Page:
I haven’t been in a movie theater in ages. Though there isn’t really a reason for this, when the idea of going to the movies came up this weekend, I thought, “hey, what a great time to see Bridesmaids.” The pre-movie buzz for the movie was almost deafening. From strong showings at film festivals, terrific scores on Rotten Tomatoes, and many hailing it as “the female version of The Hangover.” Why not take the chance to end a dry, movie-going spell?
In the end, I can honestly say Bridesmaids is not the female version of The Hangover but rather a damn funny movie that’s worthy of the praise it’s getting. A terrific cast and great chance for really funny women to do what they do best. There’s improv, there’s witty dialogue, and completely gross-out moments. Is it flawless? No. Is it worth your time? Totally!
First off it needs to be clarified – this is not an ensemble movie, as much as the ads and marketing want us to think there was some kinda fem-wolfpack happening. Bridesmaids is most certainly a Kristen Wiig vehicle, in which we follow her character Annie as she struggles to reclaim her life after being kicked around. She’s lost her way, self-worth, is living with some very weird albino British siblings, and is trying to figure it all out as it everyone around her appears to have it so together. Most notably, Helen, played by Rose Byrne, who makes it look effortless and is subtly encroaching into the Maid Of Honor role for Lillian, the bride in question played by Maya Rudolph. Lilian is the lifelong friend of Annie and getting hitched to a decidedly mute man, played by Tim Heidecker. Byrne serves as the film’s main enemy, but in the end its Wiig’s character Annie’s own struggle that’s the impetus for much of the movie’s action.
Though it’s not all the gang all of the time, the extremely hilarious and best moments happen when the group gathers. We aren’t introduced to them until about 20-25 minutes into the film but when they get together, there are at least three separate scenes when the scene-stealing Melissa McCarthy, underutilized Wendy McLendon-Covey, and somewhat invisible Ellie Kemper deliver the memorable moments of the film. In fact, I’d rank the bridal fitting scene as one of the most outrageous and funny moments of recent memory.
A lot will be said about the women of this film but we can’t write out the men. Though he was collectively on screen for maybe 5 minutes, Jon Hamm pulls off the incredibly dickey, womanizing playboy Ted, who trysts with Annie because she has low self-esteem and he’s well, a douche. Chris O’Dowd’s portrayal of Rhodes, is subtle, sweet and makes you want to root for him to end up with Annie, if she can just pull it together. Rhodes is the guy you want to take home to mother, start a family with, and always rely on. Someone Annie isn’t initially ready to have in her life. Hell! There’s even a super-brief, but funny Terry Crewes moment.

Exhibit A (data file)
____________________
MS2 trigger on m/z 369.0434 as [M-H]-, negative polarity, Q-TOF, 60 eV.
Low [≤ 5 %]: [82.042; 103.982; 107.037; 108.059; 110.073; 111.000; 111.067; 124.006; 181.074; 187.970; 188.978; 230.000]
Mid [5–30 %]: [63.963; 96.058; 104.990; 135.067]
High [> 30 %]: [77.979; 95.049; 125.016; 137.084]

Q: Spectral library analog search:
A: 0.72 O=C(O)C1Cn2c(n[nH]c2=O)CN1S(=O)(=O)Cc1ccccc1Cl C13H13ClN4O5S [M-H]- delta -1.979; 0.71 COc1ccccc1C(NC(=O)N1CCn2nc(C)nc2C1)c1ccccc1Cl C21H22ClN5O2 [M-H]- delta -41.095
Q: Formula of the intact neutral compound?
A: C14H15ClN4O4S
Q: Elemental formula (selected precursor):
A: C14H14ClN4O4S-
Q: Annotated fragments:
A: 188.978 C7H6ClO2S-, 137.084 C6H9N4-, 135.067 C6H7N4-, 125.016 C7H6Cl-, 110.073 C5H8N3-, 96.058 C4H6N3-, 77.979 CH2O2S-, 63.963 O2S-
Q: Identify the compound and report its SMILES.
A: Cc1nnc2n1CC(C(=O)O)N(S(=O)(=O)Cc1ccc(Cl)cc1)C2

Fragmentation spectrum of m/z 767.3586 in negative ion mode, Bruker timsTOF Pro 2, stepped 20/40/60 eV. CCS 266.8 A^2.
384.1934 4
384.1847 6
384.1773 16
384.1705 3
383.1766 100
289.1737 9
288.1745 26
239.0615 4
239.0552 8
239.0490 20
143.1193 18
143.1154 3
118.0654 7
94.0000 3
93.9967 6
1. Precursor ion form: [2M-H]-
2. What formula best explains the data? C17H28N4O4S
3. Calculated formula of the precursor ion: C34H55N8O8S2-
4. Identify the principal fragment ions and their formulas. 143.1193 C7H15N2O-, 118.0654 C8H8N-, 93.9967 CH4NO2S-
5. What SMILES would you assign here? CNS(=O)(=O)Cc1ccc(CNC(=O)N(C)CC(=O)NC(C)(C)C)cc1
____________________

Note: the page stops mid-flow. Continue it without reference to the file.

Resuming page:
It’s obvious to say Bridesmaids is a good movie, but what needs to be said is that Bridesmaids could’ve been a great movie. In fact, the movie’s hangups are irksome, and for as developed some characters are, some just are not. The ensemble cast that this movie is supposed to boast really isn’t an ensemble. More than half of the women on the movie poster seem to exist simply to round out the size of the bridesmaids party. Both Ellie Kemper and Wendy McLendon-Covey were virtually background scenery, two actresses who are tremendously skilled in improv and could’ve had meatier parts. Rose Byrne’s Helen was also deserving of a better redemption than she got.
By the end of the movie, McCarthy’s character Megan owns one of the more interesting arcs of the film, she does however suffer from a crisis of identity. A confident woman, but maybe too tomboyish. She also gives off all the stereotypes of a lesbian but is hitting on men in throughout the film. Not that she needs to be pigeonholed, I was just left wondering what she was “going for” with certain aspects of her character.
And this brings us to the biggest flaw of the movie and probably the one that effects it’s enjoyment most… it’s long. As with pretty much every Judd Apatow movie, you can slice about twenty minutes off the overall running time and it would be a better movie. In fact, the editing of the film paces it slower than it should be. We’re nearly 20 minutes into the film before the premise is set up via engagement. Long, drawn-out scenes often keep us from the next riotous bridesmaids meet up. We’re also subject to good funny gags lasting too long. Case in point, a terrific airplane scene that ended up in need of a few more edits. And as we near the movie’s end, comedy in threes should be sufficient with Annie’s attempt to get Rhodes’ attention. But this scene being drawn out is particularly taxing since it’s also the very moment Annie is set against the clock to find a character and save the day.
The slow pacing of the movie drags out time in between hilarious group scenes and they ultimately take the film down a notch because it’s not constantly funny.
All-in-all, Bridesmaids is worth the time, a terrific group of comedic actors truly made something funny. But if you are expecting a comedy phenomenon of a movie, it shoots for the moon, but falls amongst the stars.